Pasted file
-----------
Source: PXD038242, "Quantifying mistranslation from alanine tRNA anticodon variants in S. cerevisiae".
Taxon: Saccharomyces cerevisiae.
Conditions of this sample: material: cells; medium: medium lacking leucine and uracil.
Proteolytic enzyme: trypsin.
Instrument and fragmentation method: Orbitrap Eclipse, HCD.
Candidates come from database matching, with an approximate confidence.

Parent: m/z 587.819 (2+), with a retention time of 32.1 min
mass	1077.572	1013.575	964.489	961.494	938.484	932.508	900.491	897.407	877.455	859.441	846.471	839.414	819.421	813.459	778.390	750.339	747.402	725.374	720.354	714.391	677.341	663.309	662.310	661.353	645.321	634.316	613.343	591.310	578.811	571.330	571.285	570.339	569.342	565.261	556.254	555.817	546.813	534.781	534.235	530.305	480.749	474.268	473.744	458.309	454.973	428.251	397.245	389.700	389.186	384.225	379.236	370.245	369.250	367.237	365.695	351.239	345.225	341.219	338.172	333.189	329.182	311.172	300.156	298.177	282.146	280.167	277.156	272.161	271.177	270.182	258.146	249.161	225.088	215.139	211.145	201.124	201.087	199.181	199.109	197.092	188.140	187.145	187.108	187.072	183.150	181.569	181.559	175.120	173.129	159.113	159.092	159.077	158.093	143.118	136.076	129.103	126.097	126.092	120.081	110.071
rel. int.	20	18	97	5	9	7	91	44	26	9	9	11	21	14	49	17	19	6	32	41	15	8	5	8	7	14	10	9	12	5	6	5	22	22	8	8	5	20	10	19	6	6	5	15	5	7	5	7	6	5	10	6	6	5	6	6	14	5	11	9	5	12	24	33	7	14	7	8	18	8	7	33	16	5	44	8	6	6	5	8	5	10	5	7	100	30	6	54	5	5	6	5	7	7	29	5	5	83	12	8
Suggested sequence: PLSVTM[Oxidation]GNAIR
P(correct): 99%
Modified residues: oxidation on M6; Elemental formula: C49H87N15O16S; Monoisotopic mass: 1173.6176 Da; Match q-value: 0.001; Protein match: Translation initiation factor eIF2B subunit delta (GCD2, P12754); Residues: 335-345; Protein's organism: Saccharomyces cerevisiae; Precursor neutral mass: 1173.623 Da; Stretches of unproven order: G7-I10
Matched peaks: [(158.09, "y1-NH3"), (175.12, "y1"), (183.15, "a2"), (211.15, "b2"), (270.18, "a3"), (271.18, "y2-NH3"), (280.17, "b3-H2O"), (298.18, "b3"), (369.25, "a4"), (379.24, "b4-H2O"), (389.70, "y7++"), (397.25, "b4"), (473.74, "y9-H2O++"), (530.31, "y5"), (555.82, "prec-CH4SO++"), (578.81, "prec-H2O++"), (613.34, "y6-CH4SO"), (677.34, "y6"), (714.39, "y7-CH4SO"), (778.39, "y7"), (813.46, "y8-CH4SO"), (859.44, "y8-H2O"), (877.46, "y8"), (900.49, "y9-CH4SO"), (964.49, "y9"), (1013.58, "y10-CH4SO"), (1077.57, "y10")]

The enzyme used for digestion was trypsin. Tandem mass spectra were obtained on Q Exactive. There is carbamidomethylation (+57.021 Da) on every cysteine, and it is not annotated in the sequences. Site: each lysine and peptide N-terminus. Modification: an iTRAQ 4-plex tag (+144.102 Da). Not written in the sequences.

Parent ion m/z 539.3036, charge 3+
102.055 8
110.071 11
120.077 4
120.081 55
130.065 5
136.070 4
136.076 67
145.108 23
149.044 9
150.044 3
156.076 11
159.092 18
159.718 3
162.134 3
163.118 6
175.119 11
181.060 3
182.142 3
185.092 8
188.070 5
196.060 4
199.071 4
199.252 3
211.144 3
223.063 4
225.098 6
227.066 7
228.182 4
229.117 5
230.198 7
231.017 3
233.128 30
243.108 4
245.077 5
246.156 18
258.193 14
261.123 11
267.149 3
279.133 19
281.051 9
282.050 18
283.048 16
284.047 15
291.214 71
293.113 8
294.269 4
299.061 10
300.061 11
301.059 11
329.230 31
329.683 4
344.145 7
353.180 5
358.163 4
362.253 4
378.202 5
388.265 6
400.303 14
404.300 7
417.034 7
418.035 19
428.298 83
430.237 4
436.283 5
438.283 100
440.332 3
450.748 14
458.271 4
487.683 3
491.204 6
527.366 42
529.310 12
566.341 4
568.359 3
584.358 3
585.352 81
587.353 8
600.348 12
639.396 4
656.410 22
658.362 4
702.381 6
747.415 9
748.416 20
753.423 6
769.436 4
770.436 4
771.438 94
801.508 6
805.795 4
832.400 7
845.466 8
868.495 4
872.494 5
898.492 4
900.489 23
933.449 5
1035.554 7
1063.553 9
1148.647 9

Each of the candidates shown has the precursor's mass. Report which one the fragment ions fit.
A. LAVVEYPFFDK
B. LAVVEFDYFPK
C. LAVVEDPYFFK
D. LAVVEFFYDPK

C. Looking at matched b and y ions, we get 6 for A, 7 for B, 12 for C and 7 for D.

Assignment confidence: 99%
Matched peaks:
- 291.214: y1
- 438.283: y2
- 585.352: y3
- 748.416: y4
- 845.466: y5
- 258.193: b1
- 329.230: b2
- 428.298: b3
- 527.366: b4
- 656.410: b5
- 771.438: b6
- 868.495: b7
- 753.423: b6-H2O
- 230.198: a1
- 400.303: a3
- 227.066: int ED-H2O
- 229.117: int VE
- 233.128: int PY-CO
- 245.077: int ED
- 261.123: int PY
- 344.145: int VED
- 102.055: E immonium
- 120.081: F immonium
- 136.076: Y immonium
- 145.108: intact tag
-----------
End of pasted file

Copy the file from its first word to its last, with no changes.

Source: PXD038242, "Quantifying mistranslation from alanine tRNA anticodon variants in S. cerevisiae".
Taxon: Saccharomyces cerevisiae.
Conditions of this sample: material: cells; medium: medium lacking leucine and uracil.
Proteolytic enzyme: trypsin.
Instrument and fragmentation method: Orbitrap Eclipse, HCD.
Candidates come from database matching, with an approximate confidence.

Parent: m/z 587.819 (2+), with a retention time of 32.1 min
mass	1077.572	1013.575	964.489	961.494	938.484	932.508	900.491	897.407	877.455	859.441	846.471	839.414	819.421	813.459	778.390	750.339	747.402	725.374	720.354	714.391	677.341	663.309	662.310	661.353	645.321	634.316	613.343	591.310	578.811	571.330	571.285	570.339	569.342	565.261	556.254	555.817	546.813	534.781	534.235	530.305	480.749	474.268	473.744	458.309	454.973	428.251	397.245	389.700	389.186	384.225	379.236	370.245	369.250	367.237	365.695	351.239	345.225	341.219	338.172	333.189	329.182	311.172	300.156	298.177	282.146	280.167	277.156	272.161	271.177	270.182	258.146	249.161	225.088	215.139	211.145	201.124	201.087	199.181	199.109	197.092	188.140	187.145	187.108	187.072	183.150	181.569	181.559	175.120	173.129	159.113	159.092	159.077	158.093	143.118	136.076	129.103	126.097	126.092	120.081	110.071
rel. int.	20	18	97	5	9	7	91	44	26	9	9	11	21	14	49	17	19	6	32	41	15	8	5	8	7	14	10	9	12	5	6	5	22	22	8	8	5	20	10	19	6	6	5	15	5	7	5	7	6	5	10	6	6	5	6	6	14	5	11	9	5	12	24	33	7	14	7	8	18	8	7	33	16	5	44	8	6	6	5	8	5	10	5	7	100	30	6	54	5	5	6	5	7	7	29	5	5	83	12	8
Suggested sequence: PLSVTM[Oxidation]GNAIR
P(correct): 99%
Modified residues: oxidation on M6; Elemental formula: C49H87N15O16S; Monoisotopic mass: 1173.6176 Da; Match q-value: 0.001; Protein match: Translation initiation factor eIF2B subunit delta (GCD2, P12754); Residues: 335-345; Protein's organism: Saccharomyces cerevisiae; Precursor neutral mass: 1173.623 Da; Stretches of unproven order: G7-I10
Matched peaks: [(158.09, "y1-NH3"), (175.12, "y1"), (183.15, "a2"), (211.15, "b2"), (270.18, "a3"), (271.18, "y2-NH3"), (280.17, "b3-H2O"), (298.18, "b3"), (369.25, "a4"), (379.24, "b4-H2O"), (389.70, "y7++"), (397.25, "b4"), (473.74, "y9-H2O++"), (530.31, "y5"), (555.82, "prec-CH4SO++"), (578.81, "prec-H2O++"), (613.34, "y6-CH4SO"), (677.34, "y6"), (714.39, "y7-CH4SO"), (778.39, "y7"), (813.46, "y8-CH4SO"), (859.44, "y8-H2O"), (877.46, "y8"), (900.49, "y9-CH4SO"), (964.49, "y9"), (1013.58, "y10-CH4SO"), (1077.57, "y10")]

The enzyme used for digestion was trypsin. Tandem mass spectra were obtained on Q Exactive. There is carbamidomethylation (+57.021 Da) on every cysteine, and it is not annotated in the sequences. Site: each lysine and peptide N-terminus. Modification: an iTRAQ 4-plex tag (+144.102 Da). Not written in the sequences.

Parent ion m/z 539.3036, charge 3+
102.055 8
110.071 11
120.077 4
120.081 55
130.065 5
136.070 4
136.076 67
145.108 23
149.044 9
150.044 3
156.076 11
159.092 18
159.718 3
162.134 3
163.118 6
175.119 11
181.060 3
182.142 3
185.092 8
188.070 5
196.060 4
199.071 4
199.252 3
211.144 3
223.063 4
225.098 6
227.066 7
228.182 4
229.117 5
230.198 7
231.017 3
233.128 30
243.108 4
245.077 5
246.156 18
258.193 14
261.123 11
267.149 3
279.133 19
281.051 9
282.050 18
283.048 16
284.047 15
291.214 71
293.113 8
294.269 4
299.061 10
300.061 11
301.059 11
329.230 31
329.683 4
344.145 7
353.180 5
358.163 4
362.253 4
378.202 5
388.265 6
400.303 14
404.300 7
417.034 7
418.035 19
428.298 83
430.237 4
436.283 5
438.283 100
440.332 3
450.748 14
458.271 4
487.683 3
491.204 6
527.366 42
529.310 12
566.341 4
568.359 3
584.358 3
585.352 81
587.353 8
600.348 12
639.396 4
656.410 22
658.362 4
702.381 6
747.415 9
748.416 20
753.423 6
769.436 4
770.436 4
771.438 94
801.508 6
805.795 4
832.400 7
845.466 8
868.495 4
872.494 5
898.492 4
900.489 23
933.449 5
1035.554 7
1063.553 9
1148.647 9

Each of the candidates shown has the precursor's mass. Report which one the fragment ions fit.
A. LAVVEYPFFDK
B. LAVVEFDYFPK
C. LAVVEDPYFFK
D. LAVVEFFYDPK

C. Looking at matched b and y ions, we get 6 for A, 7 for B, 12 for C and 7 for D.

Assignment confidence: 99%
Matched peaks:
- 291.214: y1
- 438.283: y2
- 585.352: y3
- 748.416: y4
- 845.466: y5
- 258.193: b1
- 329.230: b2
- 428.298: b3
- 527.366: b4
- 656.410: b5
- 771.438: b6
- 868.495: b7
- 753.423: b6-H2O
- 230.198: a1
- 400.303: a3
- 227.066: int ED-H2O
- 229.117: int VE
- 233.128: int PY-CO
- 245.077: int ED
- 261.123: int PY
- 344.145: int VED
- 102.055: E immonium
- 120.081: F immonium
- 136.076: Y immonium
- 145.108: intact tag